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Dog stolen in Bundaberg, found dumped in Dalby

REUNITED: Angela Clark with Dukey, who was stolen from his yard in Bundaberg and dumped by a highway in Dalby.
REUNITED: Angela Clark with Dukey, who was stolen from his yard in Bundaberg and dumped by a highway in Dalby. Contributed

A BUNDABERG woman has been forced to make a 10-hour round trip to Dalby and will have to foot vet bills after her dog was stolen and left injured near a highway.

Angela Clark said her three-and-a-half-year-old American bulldog Dukey was taken from her yard in broad daylight in central Bundaberg on Tuesday.

"I noticed one of my back gates was open," she said.

"The gates never get opened.

"I pulled up and my dog was gone."

The mum of two spent a restless day and night looking for her dog and posting messages on Facebook pages across the region, as well as contacting the RSPCA and council.

But it was the next day when a call came from a pound worker in Dalby that she found out just how far away her beloved pet was.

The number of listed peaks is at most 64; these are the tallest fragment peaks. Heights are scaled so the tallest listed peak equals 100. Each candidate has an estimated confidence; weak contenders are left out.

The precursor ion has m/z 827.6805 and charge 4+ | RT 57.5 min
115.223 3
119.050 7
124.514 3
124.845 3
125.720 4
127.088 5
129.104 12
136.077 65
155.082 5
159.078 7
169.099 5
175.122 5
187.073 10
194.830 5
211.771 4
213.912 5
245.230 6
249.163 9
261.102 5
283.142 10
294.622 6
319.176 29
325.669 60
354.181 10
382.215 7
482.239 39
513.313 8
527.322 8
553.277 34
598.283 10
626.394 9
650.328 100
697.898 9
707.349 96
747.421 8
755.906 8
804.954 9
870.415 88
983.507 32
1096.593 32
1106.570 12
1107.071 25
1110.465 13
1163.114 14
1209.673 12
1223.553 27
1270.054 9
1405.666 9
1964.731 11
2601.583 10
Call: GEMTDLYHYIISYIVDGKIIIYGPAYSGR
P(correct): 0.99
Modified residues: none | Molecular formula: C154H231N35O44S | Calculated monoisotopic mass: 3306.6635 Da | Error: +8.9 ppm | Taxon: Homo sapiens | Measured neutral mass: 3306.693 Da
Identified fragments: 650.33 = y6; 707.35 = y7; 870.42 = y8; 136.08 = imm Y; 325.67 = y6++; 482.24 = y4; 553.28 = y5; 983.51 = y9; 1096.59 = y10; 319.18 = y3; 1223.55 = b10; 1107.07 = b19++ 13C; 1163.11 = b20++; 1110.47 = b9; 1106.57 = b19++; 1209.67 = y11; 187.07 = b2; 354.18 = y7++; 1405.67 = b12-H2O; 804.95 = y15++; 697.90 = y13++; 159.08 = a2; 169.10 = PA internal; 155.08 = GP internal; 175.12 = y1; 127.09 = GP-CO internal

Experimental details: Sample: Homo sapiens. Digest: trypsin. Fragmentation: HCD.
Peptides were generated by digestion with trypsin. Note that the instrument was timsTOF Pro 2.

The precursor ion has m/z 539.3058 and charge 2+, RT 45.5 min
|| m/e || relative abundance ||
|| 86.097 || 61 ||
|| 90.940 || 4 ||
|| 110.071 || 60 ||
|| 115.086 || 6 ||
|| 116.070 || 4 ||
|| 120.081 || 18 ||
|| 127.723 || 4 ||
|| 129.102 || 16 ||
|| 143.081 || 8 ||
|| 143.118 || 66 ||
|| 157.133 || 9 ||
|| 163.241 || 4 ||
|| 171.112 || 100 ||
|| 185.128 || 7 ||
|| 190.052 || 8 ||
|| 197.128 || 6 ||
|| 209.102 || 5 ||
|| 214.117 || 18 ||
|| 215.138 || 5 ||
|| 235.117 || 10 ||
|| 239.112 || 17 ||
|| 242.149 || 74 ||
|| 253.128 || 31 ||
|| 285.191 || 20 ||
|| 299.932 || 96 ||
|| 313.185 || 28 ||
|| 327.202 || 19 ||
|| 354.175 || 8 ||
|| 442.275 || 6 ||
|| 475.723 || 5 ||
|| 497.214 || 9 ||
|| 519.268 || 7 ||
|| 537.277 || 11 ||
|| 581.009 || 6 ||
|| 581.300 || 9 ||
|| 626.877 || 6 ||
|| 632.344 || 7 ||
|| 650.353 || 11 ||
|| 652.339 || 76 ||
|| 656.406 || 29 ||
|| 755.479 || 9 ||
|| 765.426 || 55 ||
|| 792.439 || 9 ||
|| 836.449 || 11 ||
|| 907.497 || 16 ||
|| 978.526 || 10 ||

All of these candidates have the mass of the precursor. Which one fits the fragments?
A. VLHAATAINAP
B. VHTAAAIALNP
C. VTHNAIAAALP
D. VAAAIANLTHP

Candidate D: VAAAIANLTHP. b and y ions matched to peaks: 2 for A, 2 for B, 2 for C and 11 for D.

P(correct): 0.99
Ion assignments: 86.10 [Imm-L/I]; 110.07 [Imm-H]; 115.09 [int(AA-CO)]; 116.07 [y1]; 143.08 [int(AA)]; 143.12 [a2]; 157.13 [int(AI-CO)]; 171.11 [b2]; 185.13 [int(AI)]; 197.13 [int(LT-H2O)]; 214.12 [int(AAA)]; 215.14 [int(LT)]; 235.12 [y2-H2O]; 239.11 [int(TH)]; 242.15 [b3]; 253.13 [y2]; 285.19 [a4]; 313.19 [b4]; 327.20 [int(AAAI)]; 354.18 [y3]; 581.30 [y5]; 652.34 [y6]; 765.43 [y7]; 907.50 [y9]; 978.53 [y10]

"He said he had a dog there registered to my name," she said.

"He'd been dumped on the side of the highway near Dalby.

"I just bawled; I didn't know if I was happy or sad."

Miss Clark said she was delighted to be reunited with the dog she adopted from the RSPCA, but says Dukey was left with a sore leg.

"Now he's got to go to the vet," she said.

"I've got to pay to drive there and back and pay the release fees.

"I borrowed money and got a loan."

Miss Clark said she also had to prove Dukey was her dog in order to bring him back home.

"I have to take all his adoption forms," she said.

Miss Clark said she couldn't imagine what why anyone would put her four-legged friend, who suffers panic attacks, through such an ordeal.

"They must have realised he had a skin disorder and maybe he had a panic attack and they decided to dump him," she said.

She said although she had installed a six-foot, bolted fence, it hadn't been enough to deter the heartless thieves.

"They're not safe at all," Miss Clark said.

"Keep an eye out that dogs are getting stolen again."

The dog lover said pet owners should understand the importance of microchipping - which essentially saved Dukey's life by reuniting them.

"Microchipping is the most important thing you can do for your animal," she said.

Topics:  dogs, editors picks, pets, thefts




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